I think the Manse needs a conservatory, don’t you? And as luck would have it, we have just the room, ripe for transformation into a conservatory: the summer kitchen. Or back porch, as my family called it when I was growing up in this house. A period when that room (an add-on to the rear of the main built-in-1888 brick house) was used primarily for storage of garbage awaiting transport to the dump, tools, useful stuff that was out of season, and assorted junk that needed to be sorted through and probably tossed. (Come to think of it, that’s exactly what Raymond and I use it for now.)
I can’t remember the first time I was ever in a conservatory; it could well have been somewhere in England, in a country hotel, perhaps; or maybe in one of the fine and beautifully restored Victorian homes that Port Hope, Ont. (where I was a newspaper reporter and editor for many years), is known for. At any rate, I am quite sure I Ioved the idea of a conservatory long before I was ever in one. And once I’d been in one or two, I loved the idea even more.
I decided that before I looked up the official definition of what a conservatory is for this post, I’d write down my own take on it, to see how close I get. Here goes (and truly, I haven’t looked it up): a room, usually at the back or side of an older home, where glass makes up much of the walls and ceilings to let lots of light in; that opens out (though French doors, of course) onto lawns and gardens; and that frequently contains much greenery, since the sunlight from all those windows allows plants to flourish. Okay, let’s see what the internet has to say. Here’s the first definition that comes up: “A room with a glass roof and walls, attached to a house at one side and used as a greenhouse or a sun parlour.” Yay! Wikipedia pretty much concurs with that, and adds this interesting tidbit (though, it being Wikipedia, who knows if it’s true?): “Conservatories originated in the 16th century when wealthy landowners sought to cultivate citrus fruits such as lemons and oranges that began to appear on their dinner tables brought by traders from warmer regions of the Mediterranean.”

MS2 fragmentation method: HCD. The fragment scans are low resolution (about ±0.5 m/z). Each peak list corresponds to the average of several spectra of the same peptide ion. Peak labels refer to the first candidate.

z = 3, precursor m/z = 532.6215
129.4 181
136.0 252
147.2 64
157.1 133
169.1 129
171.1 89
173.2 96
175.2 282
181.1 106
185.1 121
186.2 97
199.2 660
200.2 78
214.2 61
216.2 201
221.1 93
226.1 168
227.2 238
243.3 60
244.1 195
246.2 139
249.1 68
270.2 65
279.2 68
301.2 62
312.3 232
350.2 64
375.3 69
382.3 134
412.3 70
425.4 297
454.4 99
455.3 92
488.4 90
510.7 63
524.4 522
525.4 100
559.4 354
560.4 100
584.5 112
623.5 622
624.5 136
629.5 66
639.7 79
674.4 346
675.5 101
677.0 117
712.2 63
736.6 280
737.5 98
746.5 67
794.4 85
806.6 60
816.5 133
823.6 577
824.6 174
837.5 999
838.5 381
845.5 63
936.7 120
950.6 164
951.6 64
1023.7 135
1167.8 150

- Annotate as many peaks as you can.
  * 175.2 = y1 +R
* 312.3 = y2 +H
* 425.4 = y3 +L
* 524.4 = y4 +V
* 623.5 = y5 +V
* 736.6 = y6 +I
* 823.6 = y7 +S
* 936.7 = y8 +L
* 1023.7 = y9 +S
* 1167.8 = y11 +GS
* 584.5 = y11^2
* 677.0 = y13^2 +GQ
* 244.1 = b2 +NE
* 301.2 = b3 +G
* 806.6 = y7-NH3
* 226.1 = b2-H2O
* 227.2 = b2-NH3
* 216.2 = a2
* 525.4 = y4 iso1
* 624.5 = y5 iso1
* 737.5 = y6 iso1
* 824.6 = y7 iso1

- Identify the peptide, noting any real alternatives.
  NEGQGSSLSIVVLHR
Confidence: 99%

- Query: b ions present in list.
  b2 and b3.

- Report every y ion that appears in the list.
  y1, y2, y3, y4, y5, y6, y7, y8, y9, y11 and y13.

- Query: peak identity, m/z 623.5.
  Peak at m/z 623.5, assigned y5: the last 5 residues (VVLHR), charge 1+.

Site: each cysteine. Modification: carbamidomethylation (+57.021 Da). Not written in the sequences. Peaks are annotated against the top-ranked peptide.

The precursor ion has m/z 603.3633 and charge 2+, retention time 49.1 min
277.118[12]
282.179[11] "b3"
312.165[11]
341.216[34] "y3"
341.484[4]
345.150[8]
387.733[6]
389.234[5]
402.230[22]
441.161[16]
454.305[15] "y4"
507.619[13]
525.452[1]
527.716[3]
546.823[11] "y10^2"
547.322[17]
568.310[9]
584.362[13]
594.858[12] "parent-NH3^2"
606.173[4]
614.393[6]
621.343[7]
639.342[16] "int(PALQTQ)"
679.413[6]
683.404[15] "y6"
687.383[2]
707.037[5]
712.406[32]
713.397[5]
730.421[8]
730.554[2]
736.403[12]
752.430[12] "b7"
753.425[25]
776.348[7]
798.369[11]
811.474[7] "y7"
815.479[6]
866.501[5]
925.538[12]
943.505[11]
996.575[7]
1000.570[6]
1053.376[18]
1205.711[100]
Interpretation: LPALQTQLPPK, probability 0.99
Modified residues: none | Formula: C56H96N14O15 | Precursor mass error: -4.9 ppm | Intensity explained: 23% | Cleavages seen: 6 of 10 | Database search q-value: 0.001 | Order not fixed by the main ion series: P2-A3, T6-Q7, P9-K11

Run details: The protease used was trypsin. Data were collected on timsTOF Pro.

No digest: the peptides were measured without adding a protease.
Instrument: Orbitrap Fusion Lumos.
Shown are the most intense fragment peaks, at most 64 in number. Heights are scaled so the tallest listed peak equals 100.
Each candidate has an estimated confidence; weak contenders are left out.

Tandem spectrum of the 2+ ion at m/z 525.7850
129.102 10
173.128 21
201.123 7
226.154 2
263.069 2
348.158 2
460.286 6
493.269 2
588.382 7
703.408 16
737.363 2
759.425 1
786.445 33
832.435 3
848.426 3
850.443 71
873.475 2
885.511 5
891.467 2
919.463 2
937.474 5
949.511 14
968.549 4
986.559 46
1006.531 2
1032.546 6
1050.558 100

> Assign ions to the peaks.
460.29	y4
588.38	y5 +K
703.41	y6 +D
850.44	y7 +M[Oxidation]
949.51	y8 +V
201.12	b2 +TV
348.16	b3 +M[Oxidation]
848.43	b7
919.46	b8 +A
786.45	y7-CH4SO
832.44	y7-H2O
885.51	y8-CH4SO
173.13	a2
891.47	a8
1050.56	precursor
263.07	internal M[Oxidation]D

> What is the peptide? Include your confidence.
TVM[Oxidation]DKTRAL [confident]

Right. So. I think the Manse needs a conservatory, even if Raymond and I aren’t necessarily wealthy landowners who will be cultivating citrus fruits there. And did I mention that we have just the room for the purpose?
But before we get to that, let’s feast our eyes on some more images of beautiful conservatories:
Ahhhh. I am dreaming. Swooning, actually.
Here is what we currently have to work with, the Manse’s summer kitchen. Brace yourself:
But come on, we all just need to use a little imagination! The back porch/summer kitchen has a interesting roof structure that could look cool atop a conservatory. We could replace the frame walls with a lot more windows, and make them floor to ceiling. Maybe we could even do something with the old chimney that you can see in one of the photos, and have a great fireplace in the room. And wouldn’t the rear brick wall of the main part of the house look great as the one non-windowed wall of our conservatory?
Of course, there’d also be the not-so-small matter of decorating it, with which I would most definitely need some help. (Somehow I don’t think we’ll have quite as much to spend on it as did the owners of the homes featured in my first photo gallery.)
And then there are the plants to cultivate and tend. Because, you know, if you’re going to have a light-flooded conservatory you’ve got to have some beautiful greenery in there. But making plants flourish (or even stay alive) is not my strong point.
Fortunately, help is probably close at hand. There are a lot of beautiful gardens and great gardeners in our area (including our next-door neighbours, Brian and Sylvia). Perhaps I can tap into some of that knowledge. Not sure about the citrus fruits, though…